Those were the first of six consecutive strikeouts for Verlander, which matched a postseason record. It’s the second time he’s tied the mark after also fanning six in a row in Game 3 of the 2013 ALCS while pitching for Detroit.

Verlander didn’t allow a baserunner after the third inning, retiring his last 11 batters in a row with nine strikeouts. When he struck out Carpenter to end the sixth, he pumped his fist and yelled before trotting off the field to a huge ovation from the mostly orange-clad home crowd.

The two-time Cy Young Award winner and nine-time All-Star allowed three hits and one run in his 32nd postseason start, 11th in a series opener. It was his first playoff win since 2019.

Peña doubled twice before his homer to give him seven hits this postseason. His three extra-base hits equaled a rookie record for a postseason game.

The clutch performance by Peña, who took over for Carlos Correa at shortstop this season, has helped the Astros this October as superstar Jose Altuve has struggled.

“It’s everything I’ve dreamed of,” Peña said about his first postseason. “The environment, the fans, the crowd, the preparation that goes into every game. It’s fun.”

Altuve, a three-time batting champion, went 0 for 3 with a walk to fall to 0 for 19 this postseason.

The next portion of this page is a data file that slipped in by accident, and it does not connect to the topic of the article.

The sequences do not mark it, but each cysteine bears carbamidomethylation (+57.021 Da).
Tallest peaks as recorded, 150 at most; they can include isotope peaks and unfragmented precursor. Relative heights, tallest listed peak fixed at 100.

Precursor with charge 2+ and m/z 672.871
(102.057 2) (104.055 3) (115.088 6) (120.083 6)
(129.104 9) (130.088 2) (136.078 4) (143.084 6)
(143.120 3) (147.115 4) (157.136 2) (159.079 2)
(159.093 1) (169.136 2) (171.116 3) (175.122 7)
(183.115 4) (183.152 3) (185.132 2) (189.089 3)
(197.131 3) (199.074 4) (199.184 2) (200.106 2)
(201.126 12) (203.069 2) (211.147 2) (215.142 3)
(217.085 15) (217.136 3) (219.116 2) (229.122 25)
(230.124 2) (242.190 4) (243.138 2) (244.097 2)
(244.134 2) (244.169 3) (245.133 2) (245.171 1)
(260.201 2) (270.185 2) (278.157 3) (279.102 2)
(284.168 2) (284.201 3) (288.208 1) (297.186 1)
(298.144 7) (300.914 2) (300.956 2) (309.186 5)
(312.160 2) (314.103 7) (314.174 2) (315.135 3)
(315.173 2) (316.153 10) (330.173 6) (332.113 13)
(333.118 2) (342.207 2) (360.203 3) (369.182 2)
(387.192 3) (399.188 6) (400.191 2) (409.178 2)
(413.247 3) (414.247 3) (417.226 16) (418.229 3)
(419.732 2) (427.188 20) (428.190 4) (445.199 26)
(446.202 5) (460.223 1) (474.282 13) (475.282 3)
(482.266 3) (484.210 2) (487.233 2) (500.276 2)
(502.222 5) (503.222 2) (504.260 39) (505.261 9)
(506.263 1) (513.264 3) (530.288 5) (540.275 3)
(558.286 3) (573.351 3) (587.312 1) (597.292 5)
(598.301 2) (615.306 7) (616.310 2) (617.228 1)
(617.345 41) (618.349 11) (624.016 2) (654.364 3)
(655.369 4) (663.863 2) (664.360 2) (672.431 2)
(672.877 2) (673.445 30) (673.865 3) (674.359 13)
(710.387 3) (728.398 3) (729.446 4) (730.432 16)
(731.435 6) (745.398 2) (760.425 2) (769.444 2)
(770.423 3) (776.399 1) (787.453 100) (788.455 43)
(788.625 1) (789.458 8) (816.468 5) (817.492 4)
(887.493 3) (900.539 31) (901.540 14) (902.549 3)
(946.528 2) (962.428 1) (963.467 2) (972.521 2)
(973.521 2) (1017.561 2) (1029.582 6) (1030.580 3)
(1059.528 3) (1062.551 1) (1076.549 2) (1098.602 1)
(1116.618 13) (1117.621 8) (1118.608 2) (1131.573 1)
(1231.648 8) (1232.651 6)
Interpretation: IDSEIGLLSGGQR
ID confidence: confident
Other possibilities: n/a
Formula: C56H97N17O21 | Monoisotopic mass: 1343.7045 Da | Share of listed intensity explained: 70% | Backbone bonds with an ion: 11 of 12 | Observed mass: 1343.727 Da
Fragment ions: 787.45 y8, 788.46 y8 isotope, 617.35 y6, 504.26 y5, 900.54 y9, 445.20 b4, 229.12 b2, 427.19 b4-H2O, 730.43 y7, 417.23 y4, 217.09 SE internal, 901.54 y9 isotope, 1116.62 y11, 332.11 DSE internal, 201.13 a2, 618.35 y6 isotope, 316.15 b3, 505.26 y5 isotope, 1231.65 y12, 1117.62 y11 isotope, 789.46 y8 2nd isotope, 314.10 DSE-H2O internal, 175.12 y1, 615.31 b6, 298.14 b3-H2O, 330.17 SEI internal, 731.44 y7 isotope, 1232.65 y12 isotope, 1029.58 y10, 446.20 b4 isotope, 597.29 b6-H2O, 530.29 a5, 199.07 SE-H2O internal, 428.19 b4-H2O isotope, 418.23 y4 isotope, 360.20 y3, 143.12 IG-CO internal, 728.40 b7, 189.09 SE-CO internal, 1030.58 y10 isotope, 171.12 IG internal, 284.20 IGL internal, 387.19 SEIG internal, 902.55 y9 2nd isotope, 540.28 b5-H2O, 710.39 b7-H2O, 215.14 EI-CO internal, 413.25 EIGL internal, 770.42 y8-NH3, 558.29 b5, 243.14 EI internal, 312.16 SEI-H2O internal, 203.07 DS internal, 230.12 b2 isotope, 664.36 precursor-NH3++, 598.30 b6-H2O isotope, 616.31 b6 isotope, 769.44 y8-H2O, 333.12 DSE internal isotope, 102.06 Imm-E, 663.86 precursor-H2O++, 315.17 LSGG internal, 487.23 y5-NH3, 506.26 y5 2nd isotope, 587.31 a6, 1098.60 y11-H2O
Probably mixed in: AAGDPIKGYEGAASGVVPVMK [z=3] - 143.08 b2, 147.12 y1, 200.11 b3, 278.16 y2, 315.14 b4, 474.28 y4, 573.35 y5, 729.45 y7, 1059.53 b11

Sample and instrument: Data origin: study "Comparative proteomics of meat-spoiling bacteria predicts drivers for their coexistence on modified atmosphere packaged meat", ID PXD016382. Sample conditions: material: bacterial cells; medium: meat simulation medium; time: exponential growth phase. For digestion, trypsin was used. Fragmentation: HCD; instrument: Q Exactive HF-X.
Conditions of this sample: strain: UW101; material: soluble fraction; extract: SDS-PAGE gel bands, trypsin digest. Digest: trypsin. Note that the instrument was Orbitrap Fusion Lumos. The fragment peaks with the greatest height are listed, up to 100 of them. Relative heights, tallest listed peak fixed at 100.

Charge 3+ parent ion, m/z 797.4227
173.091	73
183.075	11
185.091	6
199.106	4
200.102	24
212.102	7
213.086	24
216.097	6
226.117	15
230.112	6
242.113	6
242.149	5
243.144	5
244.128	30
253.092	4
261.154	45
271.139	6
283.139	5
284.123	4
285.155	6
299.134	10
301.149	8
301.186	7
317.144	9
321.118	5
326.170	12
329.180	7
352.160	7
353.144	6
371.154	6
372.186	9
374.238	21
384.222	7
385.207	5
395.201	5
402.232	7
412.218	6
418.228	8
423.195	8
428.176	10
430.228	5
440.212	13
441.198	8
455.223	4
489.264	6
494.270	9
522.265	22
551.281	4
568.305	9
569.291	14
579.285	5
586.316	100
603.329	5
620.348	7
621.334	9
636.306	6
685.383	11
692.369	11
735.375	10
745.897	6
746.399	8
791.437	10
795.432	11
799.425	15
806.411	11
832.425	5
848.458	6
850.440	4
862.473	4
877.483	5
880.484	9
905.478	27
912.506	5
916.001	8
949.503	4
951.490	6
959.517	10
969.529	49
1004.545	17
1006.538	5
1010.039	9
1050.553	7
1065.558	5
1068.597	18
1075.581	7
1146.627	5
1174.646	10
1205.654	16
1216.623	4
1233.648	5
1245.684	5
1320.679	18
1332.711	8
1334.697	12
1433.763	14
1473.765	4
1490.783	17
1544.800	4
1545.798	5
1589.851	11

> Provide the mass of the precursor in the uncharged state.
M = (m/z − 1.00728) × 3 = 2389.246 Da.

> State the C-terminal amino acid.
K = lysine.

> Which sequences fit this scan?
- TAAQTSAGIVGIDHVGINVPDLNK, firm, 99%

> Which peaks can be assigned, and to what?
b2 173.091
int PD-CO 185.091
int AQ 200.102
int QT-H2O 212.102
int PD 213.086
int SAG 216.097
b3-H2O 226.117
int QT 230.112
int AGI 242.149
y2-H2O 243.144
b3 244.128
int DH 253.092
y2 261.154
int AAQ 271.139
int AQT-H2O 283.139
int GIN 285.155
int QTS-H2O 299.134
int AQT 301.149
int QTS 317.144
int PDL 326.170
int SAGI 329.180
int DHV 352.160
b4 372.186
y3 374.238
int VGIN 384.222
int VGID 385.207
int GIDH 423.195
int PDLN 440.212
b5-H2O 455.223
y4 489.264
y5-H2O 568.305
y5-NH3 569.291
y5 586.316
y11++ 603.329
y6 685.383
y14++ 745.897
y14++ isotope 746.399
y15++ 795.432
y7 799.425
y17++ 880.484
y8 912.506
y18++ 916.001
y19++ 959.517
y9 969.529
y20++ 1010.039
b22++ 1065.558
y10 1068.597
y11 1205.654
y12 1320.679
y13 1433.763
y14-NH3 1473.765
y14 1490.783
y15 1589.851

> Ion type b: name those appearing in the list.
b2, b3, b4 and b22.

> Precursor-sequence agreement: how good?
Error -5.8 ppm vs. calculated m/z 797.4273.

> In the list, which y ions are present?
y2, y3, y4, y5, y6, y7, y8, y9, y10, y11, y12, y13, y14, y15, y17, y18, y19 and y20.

Stanton played left field with Aaron Hicks out for the rest of the postseason with a sprained knee he sustained in an outfield collision Tuesday. It was Stanton’s first appearance in the field since July 21 and his rust showed early when he couldn’t grab a fly ball that Peña hit for a double in the first.

New York starter Jameson Taillon walked Yordan Alvarez after that, but Aaron Judge robbed Bregman of a hit and saved at least one run and maybe more when he made a diving catch in right field for the second out of the inning.

Taillon yielded four hits and a run in 4 1/3 innings.

Judge was 0 for 4 with a strikeout after hitting his second home run of the postseason Tuesday.


Astros third base coach Gary Pettis was out because of an illness. First base coach Omar Lopez filled in for Pettis, and quality control coach Dan Firova coached first.


Roger Clemens, who pitched for both the Yankees and Astros in a 24-year career that included a record seven Cy Young Awards, threw out the ceremonial first pitch.

He stepped a couple of feet in front of the rubber before throwing a perfect strike to Houston starter Lance McCullers.

“Every time I get out there, he looks further and further (away),” the 60-year-old Clemens said. “So, I’m just glad it made it there.”

Asked for a prediction on the series, Clemens didn’t give any insight into who he’s pulling for this week.

“I think it’s going to go to seven games,” he said. “And that’s it.”


Houston’s Framber Valdez (0-0, 3.18 ERA) opposes Luis Severino (0-0, 4.76) when the series continues Thursday night. Valdez allowed four hits and two runs over 5 2/3 innings in Game 2 of the ALDS but did not factor in the decision.

Severino also didn’t factor in the decision in his last start when he yielded eight hits and three runs in 5 2/3 innings in a 6-5 win by Cleveland in Game 3 of the Division Series.